by Mary Butler
When former Vice President Dick Cheney revealed in 2013 that his heart surgeons modified the settings on his pacemaker to reduce the chances the device could be hacked by terrorists, the headlines were predictably alarmist. Fans of the Showtime hit “Homeland” immediately recognized the similarities between Cheney and the show’s fictional vice president (the latter VP was assassinated via pacemaker hacking).
Both the plotline on “Homeland” and Cheney’s revelation made me sit up straight in my chair. Like the VPs, I had a pacemaker-like implant for six years, between 2006 and 2012. My device was an occipital nerve stimulator which I had installed as part of a clinical trial for chronic migraines. The implant, which was placed in my lower back with electrodes wired into my head, just under my scalp, was about the size of a pacemaker and could be manipulated the same way.
Entertainment reporters laughed away the TV show’s development as implausible, but it didn’t seem far-fetched to me. I could have the settings of my device adjusted just by sitting near my technician’s laptop, which was hooked up to a special cord that facilitated data transfer. Medical device technology has advanced considerably in the nine years since I was first implanted with the device, so to me it didn’t seem entirely implausible that security might have been spotty during my trial.
Even aside from Cheney’s disclosure, reports about the security of medical devices have been in the news as the Department of Homeland Security and the Food and Drug Administration have started taking steps to ensure device security.
Real vs. Perceived Threat
Steven Penn, CISSP, ISSMP, ISSAP, CAP, HCISSP, the senior director of cyber security framework development at the HITRUST Alliance in Frisco, TX, says that it’s only been in the last five to seven years that device developers—be they makers of consumer devices such as TVs and video cameras, or medical devices such as insulin pumps—have started building security software into the beginning of the development lifecycle.
For many years, Penn says, device developers have been reluctant to add security measures after a device is approved by the FDA because they want to get potentially life-saving devices to the patients that need them as soon as they can.
When I researched the occipital nerve stimulator before my clinical trial, the potential for security threats never occurred to me. I was solely motivated by the potential for pain relief. The thing I worried about most was getting shocked by accidentally walking through a medical detector or developing an infection at the incision sites.
However, around 2010 and 2011, Jay Radcliffe and Barnaby Michael Douglas Jack, aka “Barnaby Jack,” started proving that devices such as insulin pumps could be manipulated from afar to administer fatal doses of medications. Radcliffe famously demonstrated that he was able to hack his own insulin pump while Jack had demonstrated that he was able to hack the insulin pumps of other people from 300 feet away. Before Jack suddenly died in July of 2014, he was scheduled to deliver a presentation at a Black Hat convention in Las Vegas showing that it’s possible to hack pacemakers.
In 2014, the FDA released guidance containing recommendations to medical device manufacturers on cybersecurity management and information that should be included in a pre-market submission.
Both the FDA and Penn are quick to point out that even though vulnerabilities exist, they don’t pose an imminent threat.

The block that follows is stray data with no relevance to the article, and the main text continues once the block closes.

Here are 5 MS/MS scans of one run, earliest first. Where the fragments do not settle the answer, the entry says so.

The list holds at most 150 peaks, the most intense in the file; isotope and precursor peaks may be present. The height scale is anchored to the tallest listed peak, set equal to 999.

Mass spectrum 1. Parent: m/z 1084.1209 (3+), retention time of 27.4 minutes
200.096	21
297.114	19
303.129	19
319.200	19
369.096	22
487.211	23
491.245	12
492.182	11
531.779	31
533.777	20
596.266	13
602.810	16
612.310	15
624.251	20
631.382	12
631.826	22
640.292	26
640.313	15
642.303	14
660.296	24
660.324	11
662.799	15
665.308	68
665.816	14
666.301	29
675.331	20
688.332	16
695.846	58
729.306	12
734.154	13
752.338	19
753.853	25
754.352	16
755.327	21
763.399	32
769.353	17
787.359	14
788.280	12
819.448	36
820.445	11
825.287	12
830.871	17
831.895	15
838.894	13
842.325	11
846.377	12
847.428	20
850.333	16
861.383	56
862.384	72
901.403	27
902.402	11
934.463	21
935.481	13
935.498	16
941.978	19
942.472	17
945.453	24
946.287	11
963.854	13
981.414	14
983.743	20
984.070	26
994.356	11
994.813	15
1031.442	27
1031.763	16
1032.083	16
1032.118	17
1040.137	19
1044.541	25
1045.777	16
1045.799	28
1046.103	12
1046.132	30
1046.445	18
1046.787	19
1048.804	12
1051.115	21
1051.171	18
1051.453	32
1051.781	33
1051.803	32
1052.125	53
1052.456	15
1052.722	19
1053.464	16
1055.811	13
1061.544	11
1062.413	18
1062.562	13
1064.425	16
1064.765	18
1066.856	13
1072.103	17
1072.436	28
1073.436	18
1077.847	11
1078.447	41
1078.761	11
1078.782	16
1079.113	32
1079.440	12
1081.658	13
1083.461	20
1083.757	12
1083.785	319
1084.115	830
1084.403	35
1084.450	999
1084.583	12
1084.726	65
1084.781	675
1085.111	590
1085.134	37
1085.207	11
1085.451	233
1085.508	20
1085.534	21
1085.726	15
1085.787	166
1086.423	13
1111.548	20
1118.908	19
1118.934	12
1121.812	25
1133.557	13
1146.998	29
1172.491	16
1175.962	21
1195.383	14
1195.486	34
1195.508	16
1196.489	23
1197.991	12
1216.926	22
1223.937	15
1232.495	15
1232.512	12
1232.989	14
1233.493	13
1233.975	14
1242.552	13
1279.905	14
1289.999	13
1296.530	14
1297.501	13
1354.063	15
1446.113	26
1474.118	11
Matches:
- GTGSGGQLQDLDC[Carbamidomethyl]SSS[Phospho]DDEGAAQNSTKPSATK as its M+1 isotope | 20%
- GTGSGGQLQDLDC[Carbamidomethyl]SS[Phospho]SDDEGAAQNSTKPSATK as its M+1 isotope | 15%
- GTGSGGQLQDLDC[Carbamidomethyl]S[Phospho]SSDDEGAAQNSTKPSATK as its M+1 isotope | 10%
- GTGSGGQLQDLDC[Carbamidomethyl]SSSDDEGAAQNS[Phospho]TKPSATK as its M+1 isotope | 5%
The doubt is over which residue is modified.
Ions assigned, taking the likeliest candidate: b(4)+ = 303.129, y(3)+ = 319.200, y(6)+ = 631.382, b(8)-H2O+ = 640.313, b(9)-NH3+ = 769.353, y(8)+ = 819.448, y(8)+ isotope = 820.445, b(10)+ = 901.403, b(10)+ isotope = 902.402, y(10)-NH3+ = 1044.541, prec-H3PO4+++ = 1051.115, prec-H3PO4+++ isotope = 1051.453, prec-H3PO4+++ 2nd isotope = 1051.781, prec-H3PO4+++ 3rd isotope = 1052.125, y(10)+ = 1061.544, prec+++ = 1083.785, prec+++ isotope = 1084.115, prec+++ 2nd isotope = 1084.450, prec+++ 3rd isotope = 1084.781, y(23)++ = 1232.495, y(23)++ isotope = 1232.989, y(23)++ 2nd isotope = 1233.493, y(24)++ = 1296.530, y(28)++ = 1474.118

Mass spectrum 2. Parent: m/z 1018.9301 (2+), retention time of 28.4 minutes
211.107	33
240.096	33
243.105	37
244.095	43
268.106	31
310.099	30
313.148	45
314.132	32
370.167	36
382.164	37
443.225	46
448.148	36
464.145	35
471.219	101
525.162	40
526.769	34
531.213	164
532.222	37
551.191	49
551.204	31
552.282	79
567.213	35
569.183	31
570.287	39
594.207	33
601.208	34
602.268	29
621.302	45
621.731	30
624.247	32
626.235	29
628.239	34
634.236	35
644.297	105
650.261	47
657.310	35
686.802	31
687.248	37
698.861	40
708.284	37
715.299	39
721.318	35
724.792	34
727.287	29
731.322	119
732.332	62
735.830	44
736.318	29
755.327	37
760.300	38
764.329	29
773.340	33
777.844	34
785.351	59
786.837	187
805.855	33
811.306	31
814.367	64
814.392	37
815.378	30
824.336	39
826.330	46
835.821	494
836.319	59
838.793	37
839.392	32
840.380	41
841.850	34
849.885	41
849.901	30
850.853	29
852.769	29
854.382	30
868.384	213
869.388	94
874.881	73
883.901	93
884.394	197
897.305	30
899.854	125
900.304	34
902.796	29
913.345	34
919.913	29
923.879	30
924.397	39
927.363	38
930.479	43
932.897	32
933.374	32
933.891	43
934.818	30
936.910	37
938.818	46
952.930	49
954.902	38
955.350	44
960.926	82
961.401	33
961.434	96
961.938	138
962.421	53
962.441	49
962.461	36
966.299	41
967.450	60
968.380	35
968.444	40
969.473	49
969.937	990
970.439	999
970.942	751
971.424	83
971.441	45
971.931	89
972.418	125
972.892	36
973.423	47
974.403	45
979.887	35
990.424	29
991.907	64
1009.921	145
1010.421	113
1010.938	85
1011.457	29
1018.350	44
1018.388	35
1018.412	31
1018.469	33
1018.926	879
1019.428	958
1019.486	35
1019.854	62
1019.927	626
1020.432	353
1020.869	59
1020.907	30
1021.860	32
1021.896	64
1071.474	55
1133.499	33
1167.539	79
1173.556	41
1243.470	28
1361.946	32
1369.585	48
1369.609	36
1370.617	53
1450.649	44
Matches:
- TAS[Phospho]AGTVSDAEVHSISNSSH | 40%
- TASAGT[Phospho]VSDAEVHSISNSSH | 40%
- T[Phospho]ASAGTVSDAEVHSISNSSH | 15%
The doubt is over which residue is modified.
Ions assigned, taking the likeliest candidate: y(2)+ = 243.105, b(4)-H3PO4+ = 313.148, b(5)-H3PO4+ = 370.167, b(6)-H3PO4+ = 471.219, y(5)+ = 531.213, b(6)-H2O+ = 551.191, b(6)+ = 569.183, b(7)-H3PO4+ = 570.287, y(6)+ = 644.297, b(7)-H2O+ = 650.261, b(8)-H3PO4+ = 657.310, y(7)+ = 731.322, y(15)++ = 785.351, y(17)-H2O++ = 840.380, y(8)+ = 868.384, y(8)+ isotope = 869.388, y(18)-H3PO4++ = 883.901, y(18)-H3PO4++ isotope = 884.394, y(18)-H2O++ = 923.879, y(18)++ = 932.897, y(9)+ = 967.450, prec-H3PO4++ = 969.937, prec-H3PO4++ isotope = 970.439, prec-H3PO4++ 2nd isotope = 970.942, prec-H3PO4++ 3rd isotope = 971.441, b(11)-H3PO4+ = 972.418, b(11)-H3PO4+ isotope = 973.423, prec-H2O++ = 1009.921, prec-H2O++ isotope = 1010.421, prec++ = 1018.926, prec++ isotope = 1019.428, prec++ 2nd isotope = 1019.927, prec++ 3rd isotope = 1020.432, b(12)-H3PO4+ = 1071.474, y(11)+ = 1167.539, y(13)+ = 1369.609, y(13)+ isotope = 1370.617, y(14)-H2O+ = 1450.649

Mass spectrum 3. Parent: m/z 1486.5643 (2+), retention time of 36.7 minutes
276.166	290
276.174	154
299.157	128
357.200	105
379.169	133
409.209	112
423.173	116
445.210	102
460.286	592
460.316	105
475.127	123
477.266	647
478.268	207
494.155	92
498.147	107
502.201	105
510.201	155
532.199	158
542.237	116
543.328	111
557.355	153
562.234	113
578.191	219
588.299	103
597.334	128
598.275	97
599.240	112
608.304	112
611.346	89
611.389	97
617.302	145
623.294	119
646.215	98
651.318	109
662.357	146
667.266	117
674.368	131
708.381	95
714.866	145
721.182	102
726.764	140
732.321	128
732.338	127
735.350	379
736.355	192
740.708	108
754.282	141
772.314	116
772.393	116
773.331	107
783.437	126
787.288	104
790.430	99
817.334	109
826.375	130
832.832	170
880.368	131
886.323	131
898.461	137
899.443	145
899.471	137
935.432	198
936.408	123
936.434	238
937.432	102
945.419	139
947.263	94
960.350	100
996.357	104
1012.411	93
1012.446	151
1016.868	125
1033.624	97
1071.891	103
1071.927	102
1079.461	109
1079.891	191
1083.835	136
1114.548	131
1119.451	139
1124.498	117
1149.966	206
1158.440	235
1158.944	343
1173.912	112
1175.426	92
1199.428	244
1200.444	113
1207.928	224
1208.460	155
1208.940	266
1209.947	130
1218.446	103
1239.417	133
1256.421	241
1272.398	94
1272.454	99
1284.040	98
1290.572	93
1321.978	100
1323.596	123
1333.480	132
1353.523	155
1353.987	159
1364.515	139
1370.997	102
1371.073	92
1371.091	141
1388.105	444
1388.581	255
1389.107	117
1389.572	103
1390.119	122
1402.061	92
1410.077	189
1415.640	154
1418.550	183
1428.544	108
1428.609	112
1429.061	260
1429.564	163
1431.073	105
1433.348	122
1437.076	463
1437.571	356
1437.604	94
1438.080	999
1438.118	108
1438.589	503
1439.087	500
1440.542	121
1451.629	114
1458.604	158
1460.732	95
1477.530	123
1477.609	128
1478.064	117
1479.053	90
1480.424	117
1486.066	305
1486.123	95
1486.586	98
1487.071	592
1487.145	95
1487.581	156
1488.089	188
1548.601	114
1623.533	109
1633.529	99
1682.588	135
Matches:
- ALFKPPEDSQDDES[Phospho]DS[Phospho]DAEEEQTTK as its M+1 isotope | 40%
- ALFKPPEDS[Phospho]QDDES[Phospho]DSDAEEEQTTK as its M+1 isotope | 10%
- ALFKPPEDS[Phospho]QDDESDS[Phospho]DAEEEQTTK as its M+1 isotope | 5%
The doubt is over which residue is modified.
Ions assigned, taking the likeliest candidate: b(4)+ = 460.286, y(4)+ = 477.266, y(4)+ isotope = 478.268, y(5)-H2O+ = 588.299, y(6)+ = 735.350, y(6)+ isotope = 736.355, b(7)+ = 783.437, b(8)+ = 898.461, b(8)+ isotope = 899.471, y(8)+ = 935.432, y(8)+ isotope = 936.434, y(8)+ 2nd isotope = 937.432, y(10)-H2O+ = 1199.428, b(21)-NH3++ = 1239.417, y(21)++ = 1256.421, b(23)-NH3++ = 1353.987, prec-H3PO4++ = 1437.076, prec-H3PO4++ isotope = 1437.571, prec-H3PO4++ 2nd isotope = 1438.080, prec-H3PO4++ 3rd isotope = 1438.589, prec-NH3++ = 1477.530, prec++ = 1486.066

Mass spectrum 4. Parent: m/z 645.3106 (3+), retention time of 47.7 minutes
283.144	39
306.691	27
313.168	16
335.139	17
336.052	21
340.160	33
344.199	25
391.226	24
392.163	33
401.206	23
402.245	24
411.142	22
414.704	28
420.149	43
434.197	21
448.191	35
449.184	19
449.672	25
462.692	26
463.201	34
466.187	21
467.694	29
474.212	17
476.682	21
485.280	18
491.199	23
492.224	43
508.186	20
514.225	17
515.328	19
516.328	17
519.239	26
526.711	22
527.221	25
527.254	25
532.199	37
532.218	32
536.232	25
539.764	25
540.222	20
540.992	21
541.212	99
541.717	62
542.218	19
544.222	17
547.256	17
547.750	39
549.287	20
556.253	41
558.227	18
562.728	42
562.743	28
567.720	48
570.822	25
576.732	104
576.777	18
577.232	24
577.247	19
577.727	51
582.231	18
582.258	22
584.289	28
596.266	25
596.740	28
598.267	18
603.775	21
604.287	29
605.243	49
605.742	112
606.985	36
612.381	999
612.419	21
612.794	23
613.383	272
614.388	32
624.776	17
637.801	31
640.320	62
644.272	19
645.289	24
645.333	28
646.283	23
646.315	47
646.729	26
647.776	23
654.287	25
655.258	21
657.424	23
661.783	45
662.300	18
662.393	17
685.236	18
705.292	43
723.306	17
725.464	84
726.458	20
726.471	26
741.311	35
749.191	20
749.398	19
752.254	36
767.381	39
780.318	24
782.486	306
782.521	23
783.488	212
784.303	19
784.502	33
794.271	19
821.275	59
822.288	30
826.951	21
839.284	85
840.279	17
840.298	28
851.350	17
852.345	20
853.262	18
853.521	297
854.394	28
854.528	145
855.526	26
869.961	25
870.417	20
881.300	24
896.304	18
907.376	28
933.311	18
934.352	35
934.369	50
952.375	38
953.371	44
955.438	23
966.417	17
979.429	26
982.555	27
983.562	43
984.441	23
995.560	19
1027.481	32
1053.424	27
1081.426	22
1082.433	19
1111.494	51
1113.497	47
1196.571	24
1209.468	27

“So the reality is, could it be done? The reality is it could be done. Has it been done, as far as we know publicly? No,” Penn emphasizes.
He notes that while malicious attacks on medical devices are theoretical, people have died from errors in the software and programming of medical devices. One of the most well-known examples occurred in the 1980s when the Therac-25 radiation treatment machine malfunctioned and administered overdoses of radiation to patients being treated for cancer.
Future Security Concerns
Penn says he is far more worried about the spread of misinformation about medical device security than he is about potential criminal activities or threats regarding their usage. His biggest concern is that reports about device security might prevent someone with a life-threatening illness from getting treatments they need.
“I want to make sure I’m not spreading fear, uncertainty, and doubt. I don’t want to scare people,” Penn says.
“Now is the time for the industry to increase the level of attention on security of their product for future release. And they need to ensure they have the ability to update those devices in such a way that keeps them secure and doesn’t pose a risk to the patients,” Penn says.
Many devices run operating systems, just like smartphones and computers. That means a medical device that has between 80,000 and eight million lines of code is bound to have coding vulnerabilities. Providers and device developers also need to be sure that they encrypt the wireless transmission of the device data.
My own device sometimes had to have software updates, and this was done wirelessly while I was in a hospital setting. Even though there was very, very little chance that someone could have tinkered with my data or device in a harmful way back in 2006, I want to believe others in my position are protected.
“What we’re really coming down to is secure development and secure coding techniques with proper authentication for the devices. Are developers going to use two-factor authentication for devices? Is a user name and password going to be enough in the long run? We need to make sure all these things are done,” Penn says.
Mary Butler is the associate editor at The Journal of AHIMA.
"Medical Device Security: Hollywood vs. Reality"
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